Jesse L Jackson Jr, the namesake of the famed civil rights leader and once-promising Illinois congressman, has been sentenced to 30 months in prison for stealing hundreds of thousands of dollars in campaign money to fund an extravagant lifestyle.
In an emotional hearing in federal court, Jackson said he failed to separate his personal life from his political activities and “could not have been more wrong.”
Jackson, 48, and his wife, Sandra Stevens Jackson, pleaded guilty in February to using about $750,000 in campaign funds to pay for items such as fur wraps and a gold-plated Rolex watch, in addition to school tuition fees and shopping sprees.
“I misled the American people, I misled the House of Representatives,” a tearful Jackson told US District Judge Amy Berman Jackson. “I was wrong and I do not fault anyone.” He asked to serve his term in Alabama, “as far away from everybody for a while”.
Prosecutors said Jackson was driven by “greed and entitlement,” and asked Judge Berman to sentence him to a prison term of four years.
In court, Assistant US Attorney Matthew Graves called Jackson’s crimes “staggering” in part because the couple had sufficient independent financial resources, earning nearly $350,000 in 2011. “These were extreme abuses that strike at the integrity of the campaign finance system,” Graves said.
The defence team asked for a term of less than four years, saying that a shorter term is critical to Jackson’s mental health and that a lengthy sentence would be “devastating” to the couple’s two children – ages 13 and 9.
“His public fall from grace has already made an example of him, warning other politicians and elected officials of the dangers of personal use of campaign funds,” Jackson’s attorneys claimed.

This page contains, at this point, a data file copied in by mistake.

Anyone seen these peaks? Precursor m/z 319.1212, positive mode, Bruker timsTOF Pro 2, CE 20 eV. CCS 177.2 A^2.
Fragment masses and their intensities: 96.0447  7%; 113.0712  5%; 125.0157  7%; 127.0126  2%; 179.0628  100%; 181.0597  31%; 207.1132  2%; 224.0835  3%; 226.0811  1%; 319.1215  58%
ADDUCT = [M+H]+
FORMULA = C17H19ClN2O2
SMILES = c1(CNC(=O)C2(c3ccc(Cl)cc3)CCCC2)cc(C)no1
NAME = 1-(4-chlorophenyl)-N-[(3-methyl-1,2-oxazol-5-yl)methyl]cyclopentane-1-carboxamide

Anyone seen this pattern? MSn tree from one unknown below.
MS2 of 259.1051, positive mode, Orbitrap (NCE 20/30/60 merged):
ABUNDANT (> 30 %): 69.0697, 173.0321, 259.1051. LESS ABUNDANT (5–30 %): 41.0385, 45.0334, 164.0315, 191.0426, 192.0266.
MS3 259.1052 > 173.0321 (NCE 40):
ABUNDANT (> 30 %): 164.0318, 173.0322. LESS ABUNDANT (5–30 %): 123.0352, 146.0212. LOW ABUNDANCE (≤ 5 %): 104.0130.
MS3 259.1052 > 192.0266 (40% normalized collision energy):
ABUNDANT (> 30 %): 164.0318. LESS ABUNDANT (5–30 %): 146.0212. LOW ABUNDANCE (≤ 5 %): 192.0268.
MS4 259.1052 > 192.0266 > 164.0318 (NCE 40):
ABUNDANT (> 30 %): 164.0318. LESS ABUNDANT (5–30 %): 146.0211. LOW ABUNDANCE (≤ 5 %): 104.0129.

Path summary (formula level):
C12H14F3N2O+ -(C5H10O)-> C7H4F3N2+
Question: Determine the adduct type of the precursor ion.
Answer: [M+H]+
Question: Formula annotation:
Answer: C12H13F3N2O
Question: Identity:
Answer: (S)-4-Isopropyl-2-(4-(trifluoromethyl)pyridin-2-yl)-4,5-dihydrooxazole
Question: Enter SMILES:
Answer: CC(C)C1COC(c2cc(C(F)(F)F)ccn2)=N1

The downfall of the Illinois Democrat began when he was implicated in allegations that then Governor, Democrat Rod Blagojevich, tried to sell to the highest bidder an interim appointment to the Senate seat vacated by president-elect Barack Obama.
Jackson was not charged, but prosecutors investigated allegations that he directed his fundraiser to bring in millions for the governor.
Jackson’s personal life was unravelling, too. Before resigning from the House in mid-November, he disappeared from Washington for several weeks without explanation. He later announced that he was being treated for bipolar disorder.
The plea agreement Jackson signed this year outlined the extent to which the couple did not distinguish between their personal and political finances. The campaign’s office was in Jackson’s basement. His wife, a former Chicago alderman, was his campaign manager.
In letters to the judge, Jackson’s parents tried to provide insight into their son’s conduct.
His mother, Jacqueline Jackson, wrote: “Growing up in the shadow of his father, Jesse Jr. has always tried desperately to live up to the expectations we have had for him. I think perhaps he has tried too hard.”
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